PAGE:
Sometimes as an advisor, it helps to look at other sales roles for inspiration. I thought it might be helpful to share two stories with you, one good and one bad.
The Rookie Rainmaker
Flying back from a speaking engagement, my seatmate asked the proverbial question: “So, what do you do?” I briefly explained the research we do, our learning center and the coaching we provide.
I was hardly finished when, intrigued by my comments, he proceeded to tell me his story. To use his own words, he was a “retired rainmaker” from the accounting industry. He looked to be in his early 50s and didn’t give the impression of a retiree, so I was eager to hear what he had to say.
Apparently, some 20-odd years ago, he graduated from Duke with an accounting degree and was hired “conditionally” by one of the big accounting firms. His marching orders were: “Let’s see how much business you can bring in over the next 12 months and determine whether you’re cut out for this firm.”
He knew nothing about selling, had planned on becoming an accountant and was scared out of his mind. Out of sheer desperation, he used his father and uncle, both corporate executives, to help him set appointments with other executives they knew. In his mind, this was a complete “out-of-body” experience. He said, “I was only able to bring in five new accounts during my first year, and I was convinced I was going to be fired.”
However, after his first review, he said his boss shook his hand and said welcome to the team with a big smile. His boss went on to say that the new business he brought in to the firm was not only beyond their expectations (setting a rookie record) but that he wanted him to concentrate entirely on bringing in new business—no more accounting. He was then awarded a raise and a healthy bonus.
After 20 years of rainmaking, he knew little to nothing about accounting but had made enough money “for a couple of lifetimes.”
Wow! What a story—a self-taught rainmaker. Although rainmakers are rare, the self-taught aspect is actually more common than one might imagine.
First Professional – Lessons
- You’ve got to be willing to go way outside of your comfort zone.
- Don’t wait for someone to teach you—learn experientially.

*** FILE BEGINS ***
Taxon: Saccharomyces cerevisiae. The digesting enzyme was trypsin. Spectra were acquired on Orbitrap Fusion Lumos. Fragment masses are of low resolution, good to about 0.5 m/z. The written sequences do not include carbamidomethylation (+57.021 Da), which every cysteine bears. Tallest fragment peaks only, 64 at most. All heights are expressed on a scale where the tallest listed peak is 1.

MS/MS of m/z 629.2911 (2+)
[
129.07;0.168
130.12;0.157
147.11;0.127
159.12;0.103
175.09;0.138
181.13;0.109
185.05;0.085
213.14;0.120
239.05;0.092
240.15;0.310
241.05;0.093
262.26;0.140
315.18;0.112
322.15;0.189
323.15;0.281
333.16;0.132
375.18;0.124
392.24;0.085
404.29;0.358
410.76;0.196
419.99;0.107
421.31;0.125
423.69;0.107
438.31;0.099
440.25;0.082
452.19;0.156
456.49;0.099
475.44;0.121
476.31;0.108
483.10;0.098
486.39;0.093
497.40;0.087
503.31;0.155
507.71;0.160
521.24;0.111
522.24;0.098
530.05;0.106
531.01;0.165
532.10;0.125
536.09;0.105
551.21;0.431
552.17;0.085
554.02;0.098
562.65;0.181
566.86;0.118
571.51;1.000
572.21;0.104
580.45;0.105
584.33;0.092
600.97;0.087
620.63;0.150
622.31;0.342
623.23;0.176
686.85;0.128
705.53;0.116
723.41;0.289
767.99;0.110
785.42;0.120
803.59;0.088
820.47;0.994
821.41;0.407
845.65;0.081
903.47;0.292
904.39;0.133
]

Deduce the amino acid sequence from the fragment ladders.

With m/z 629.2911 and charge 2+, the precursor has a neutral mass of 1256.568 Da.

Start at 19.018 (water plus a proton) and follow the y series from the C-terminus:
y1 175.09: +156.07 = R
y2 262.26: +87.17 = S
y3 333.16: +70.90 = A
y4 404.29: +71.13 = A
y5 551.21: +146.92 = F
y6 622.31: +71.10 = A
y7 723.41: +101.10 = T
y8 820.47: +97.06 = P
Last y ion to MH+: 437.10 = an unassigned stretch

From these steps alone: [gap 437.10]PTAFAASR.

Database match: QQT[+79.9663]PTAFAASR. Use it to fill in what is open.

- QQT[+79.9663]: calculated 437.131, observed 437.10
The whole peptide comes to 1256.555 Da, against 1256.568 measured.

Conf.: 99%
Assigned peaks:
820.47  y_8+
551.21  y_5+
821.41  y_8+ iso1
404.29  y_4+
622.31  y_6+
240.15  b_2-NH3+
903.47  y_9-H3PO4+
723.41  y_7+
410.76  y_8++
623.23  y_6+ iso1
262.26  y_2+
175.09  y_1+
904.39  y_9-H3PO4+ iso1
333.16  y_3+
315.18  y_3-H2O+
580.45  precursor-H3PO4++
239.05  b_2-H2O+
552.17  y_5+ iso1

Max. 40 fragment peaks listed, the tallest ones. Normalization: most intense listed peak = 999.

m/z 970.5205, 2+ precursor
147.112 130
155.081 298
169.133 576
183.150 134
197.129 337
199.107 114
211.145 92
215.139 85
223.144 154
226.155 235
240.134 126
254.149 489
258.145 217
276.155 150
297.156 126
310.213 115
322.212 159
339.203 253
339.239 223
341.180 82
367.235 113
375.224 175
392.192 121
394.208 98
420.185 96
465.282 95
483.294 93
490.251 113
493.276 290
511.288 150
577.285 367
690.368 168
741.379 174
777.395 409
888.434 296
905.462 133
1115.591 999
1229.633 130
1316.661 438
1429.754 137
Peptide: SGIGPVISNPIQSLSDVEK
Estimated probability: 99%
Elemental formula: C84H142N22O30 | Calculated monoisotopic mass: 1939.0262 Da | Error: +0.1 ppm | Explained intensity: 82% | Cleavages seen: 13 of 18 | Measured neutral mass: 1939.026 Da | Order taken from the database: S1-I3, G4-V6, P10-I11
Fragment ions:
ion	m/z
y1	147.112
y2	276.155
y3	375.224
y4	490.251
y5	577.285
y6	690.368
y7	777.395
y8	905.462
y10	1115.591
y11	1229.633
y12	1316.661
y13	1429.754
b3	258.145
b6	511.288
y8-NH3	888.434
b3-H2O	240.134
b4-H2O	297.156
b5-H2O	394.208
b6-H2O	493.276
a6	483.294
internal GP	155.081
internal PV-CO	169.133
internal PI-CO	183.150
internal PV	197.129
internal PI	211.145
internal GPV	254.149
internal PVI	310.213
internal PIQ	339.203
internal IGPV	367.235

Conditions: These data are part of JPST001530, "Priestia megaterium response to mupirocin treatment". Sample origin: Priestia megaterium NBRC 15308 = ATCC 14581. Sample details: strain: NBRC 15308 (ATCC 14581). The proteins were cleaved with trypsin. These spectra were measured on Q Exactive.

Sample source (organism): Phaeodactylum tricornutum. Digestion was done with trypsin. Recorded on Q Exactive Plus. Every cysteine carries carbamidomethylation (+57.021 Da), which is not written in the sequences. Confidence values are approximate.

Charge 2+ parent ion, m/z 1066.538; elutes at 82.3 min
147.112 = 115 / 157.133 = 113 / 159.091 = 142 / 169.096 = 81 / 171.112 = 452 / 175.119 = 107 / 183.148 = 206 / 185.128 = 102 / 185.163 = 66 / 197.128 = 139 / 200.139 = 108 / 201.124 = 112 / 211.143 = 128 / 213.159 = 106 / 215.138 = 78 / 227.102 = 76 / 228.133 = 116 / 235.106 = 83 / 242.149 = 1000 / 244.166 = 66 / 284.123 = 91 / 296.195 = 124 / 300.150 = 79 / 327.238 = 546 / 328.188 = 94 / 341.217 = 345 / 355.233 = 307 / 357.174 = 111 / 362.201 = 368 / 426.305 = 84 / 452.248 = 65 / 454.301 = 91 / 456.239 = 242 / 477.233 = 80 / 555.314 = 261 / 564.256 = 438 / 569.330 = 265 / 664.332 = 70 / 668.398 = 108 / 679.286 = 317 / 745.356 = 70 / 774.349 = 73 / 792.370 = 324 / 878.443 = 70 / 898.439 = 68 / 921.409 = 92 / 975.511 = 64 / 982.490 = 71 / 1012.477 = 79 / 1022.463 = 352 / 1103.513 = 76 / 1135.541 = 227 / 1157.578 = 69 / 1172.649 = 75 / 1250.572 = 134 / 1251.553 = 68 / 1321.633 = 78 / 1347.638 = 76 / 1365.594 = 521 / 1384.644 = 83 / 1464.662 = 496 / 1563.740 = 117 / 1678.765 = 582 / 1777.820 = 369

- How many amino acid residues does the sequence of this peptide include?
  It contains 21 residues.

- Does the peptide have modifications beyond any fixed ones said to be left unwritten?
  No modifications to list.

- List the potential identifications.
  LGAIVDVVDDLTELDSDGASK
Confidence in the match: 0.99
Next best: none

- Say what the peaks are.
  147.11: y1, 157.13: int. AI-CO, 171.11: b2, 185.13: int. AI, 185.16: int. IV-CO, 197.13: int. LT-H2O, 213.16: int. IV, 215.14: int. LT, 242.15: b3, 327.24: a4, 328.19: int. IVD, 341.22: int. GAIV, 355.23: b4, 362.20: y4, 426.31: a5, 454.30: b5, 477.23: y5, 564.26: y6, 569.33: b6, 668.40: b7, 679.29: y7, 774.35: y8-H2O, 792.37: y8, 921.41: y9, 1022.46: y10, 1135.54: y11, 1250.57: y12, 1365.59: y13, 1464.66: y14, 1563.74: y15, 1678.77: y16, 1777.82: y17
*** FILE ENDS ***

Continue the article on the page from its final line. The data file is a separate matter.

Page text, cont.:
- Persistence is essential. It’s always slow going at first.
- Leverage your connections, get face-to-face and develop relationships.
A Misunderstanding About the Weather
This story is in the high-end world of IT sales. People in this space tend to move from firm to firm quite a bit. One firm gets sold, top management gets a payout, and they go to work for another firm. Which is exactly what happened to this professional. He was the national sales manager for a company that was purchased by Microsoft, and he received a nice payday.
A small IT firm quickly hired him to oversee their struggling sales department. After learning the capabilities of their B2B offering, this sales manager went about connecting with his old contacts and telling his “new story.”
In short order, he landed a number of major accounts for this small IT firm. This established a base from which he spent the next three years strategically networking and building a substantial client roster. The owners of his new firm didn’t really understand how he’d achieved his success, but they liked it and wanted more.
In their minds, it was all about cold-calling. Work hard, and eventually you’ll be a big success, which was the complete opposite of how their national sales manager actually landed these big accounts. In bizarre fashion, they attempted to help this sales manager by hiring a cold-caller to assist him.
Thirty months later, after bringing in zero business, the cold-caller was let go with a healthy severance package. But that’s not the end of the story. Because of a variety of factors, their former cold-caller hired an attorney and sued for even more money. Not only was it a huge distraction for the sales manager, but finger pointing between himself and the owners began, and the working relationship unraveled. Long story short, he no longer works for this IT firm.
Second Professional – Lessons
- Hiring a cold-caller to boost your marketing is a classic mistake.
- Hiring additional support staff, however, can help, especially when focused on planning and tracking the marketing efforts.
- Although rainmaking is tough, it can be taught, and every rainmaker should think of cloning themselves by hiring and mentoring a young financial advisor.
Inspiration can be found everywhere—both good and bad. Who do you know who’s found success? What traits and attributes can you learn from them?
Matt Oechsli is author of How to Build a 21st Century Financial Practice: Attracting, Servicing, andRetaining Affluent Clients. www.oechsli.com